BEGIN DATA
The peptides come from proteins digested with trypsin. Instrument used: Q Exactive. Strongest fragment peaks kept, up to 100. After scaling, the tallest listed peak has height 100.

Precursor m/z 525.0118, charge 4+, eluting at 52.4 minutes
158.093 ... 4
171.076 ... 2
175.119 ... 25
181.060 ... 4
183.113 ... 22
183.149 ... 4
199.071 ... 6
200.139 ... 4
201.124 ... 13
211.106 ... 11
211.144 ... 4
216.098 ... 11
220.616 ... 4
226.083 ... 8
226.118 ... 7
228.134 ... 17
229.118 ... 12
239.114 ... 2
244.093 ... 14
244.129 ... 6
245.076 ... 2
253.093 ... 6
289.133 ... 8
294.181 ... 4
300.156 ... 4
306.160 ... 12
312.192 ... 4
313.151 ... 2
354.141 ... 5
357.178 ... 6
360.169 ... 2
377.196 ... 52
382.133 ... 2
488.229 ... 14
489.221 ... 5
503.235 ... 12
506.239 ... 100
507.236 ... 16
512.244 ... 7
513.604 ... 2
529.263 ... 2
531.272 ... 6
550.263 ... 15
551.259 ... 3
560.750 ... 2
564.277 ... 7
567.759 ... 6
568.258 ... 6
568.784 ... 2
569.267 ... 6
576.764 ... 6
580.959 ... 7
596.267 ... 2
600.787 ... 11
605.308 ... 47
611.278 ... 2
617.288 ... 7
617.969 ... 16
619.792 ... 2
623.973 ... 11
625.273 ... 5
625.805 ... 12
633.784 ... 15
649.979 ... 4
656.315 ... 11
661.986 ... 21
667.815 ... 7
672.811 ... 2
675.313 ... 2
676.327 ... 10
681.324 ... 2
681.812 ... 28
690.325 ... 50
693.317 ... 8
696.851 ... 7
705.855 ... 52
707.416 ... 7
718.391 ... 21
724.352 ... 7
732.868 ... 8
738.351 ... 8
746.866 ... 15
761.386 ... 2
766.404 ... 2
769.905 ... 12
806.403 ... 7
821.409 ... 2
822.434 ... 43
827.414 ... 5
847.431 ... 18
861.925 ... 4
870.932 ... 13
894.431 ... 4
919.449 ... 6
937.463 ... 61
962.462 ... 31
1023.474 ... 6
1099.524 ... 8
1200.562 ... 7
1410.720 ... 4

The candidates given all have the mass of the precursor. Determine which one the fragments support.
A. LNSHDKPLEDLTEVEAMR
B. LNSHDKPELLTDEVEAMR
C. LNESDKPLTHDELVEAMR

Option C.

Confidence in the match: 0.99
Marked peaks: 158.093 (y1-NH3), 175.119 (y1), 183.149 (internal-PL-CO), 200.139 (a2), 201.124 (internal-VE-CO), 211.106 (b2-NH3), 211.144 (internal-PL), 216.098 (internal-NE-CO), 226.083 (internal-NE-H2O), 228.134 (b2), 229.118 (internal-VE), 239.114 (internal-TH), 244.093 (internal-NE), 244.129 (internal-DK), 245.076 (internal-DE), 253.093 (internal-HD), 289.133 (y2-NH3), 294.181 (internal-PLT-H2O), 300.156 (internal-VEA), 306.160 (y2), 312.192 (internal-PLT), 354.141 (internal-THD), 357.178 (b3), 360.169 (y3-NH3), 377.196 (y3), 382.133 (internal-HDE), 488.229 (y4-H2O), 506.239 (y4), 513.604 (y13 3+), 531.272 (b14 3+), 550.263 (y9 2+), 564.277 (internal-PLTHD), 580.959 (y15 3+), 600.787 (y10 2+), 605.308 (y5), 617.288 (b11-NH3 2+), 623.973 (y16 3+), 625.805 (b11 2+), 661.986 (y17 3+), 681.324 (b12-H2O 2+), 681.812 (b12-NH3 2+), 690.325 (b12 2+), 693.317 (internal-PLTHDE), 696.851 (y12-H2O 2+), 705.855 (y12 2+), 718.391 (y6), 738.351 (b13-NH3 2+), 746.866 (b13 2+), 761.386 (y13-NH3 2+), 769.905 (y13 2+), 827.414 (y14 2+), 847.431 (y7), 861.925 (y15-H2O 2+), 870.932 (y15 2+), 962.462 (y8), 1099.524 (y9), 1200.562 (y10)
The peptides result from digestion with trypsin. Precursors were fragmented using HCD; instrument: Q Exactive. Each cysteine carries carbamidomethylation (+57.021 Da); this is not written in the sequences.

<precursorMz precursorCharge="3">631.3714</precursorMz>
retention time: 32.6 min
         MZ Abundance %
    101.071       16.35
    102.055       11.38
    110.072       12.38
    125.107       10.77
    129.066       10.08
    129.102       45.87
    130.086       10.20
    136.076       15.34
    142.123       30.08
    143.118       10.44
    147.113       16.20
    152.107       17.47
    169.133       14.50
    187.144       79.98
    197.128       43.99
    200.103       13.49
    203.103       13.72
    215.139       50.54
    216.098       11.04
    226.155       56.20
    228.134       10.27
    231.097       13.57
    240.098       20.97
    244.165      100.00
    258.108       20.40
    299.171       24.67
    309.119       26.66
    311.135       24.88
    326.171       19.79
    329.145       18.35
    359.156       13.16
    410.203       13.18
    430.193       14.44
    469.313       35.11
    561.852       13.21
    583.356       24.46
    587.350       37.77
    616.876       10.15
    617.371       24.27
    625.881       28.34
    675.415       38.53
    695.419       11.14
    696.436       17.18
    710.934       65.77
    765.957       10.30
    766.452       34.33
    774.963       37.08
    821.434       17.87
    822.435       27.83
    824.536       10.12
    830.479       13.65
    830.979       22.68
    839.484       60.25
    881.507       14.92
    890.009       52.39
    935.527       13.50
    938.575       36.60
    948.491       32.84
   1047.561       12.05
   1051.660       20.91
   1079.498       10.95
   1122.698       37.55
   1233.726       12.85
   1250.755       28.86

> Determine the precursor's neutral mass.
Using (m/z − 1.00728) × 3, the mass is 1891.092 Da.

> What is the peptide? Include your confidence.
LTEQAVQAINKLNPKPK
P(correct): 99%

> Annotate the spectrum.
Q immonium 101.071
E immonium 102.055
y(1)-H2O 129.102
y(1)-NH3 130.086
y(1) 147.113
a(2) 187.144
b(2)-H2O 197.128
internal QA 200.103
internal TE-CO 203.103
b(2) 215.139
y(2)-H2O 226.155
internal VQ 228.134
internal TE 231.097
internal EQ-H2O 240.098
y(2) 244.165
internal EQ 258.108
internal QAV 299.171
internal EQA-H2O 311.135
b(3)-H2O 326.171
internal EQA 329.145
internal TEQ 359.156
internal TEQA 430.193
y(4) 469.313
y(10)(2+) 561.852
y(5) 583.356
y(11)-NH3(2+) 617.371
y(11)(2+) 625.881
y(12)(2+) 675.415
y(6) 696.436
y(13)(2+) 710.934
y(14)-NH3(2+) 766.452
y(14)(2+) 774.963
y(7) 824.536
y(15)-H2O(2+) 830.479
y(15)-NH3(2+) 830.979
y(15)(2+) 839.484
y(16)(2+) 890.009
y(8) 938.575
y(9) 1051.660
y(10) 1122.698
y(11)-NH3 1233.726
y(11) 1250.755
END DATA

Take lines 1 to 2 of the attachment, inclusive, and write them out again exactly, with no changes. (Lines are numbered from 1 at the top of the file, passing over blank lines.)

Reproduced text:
The peptides come from proteins digested with trypsin. Instrument used: Q Exactive. Strongest fragment peaks kept, up to 100. After scaling, the tallest listed peak has height 100.

Precursor m/z 525.0118, charge 4+, eluting at 52.4 minutes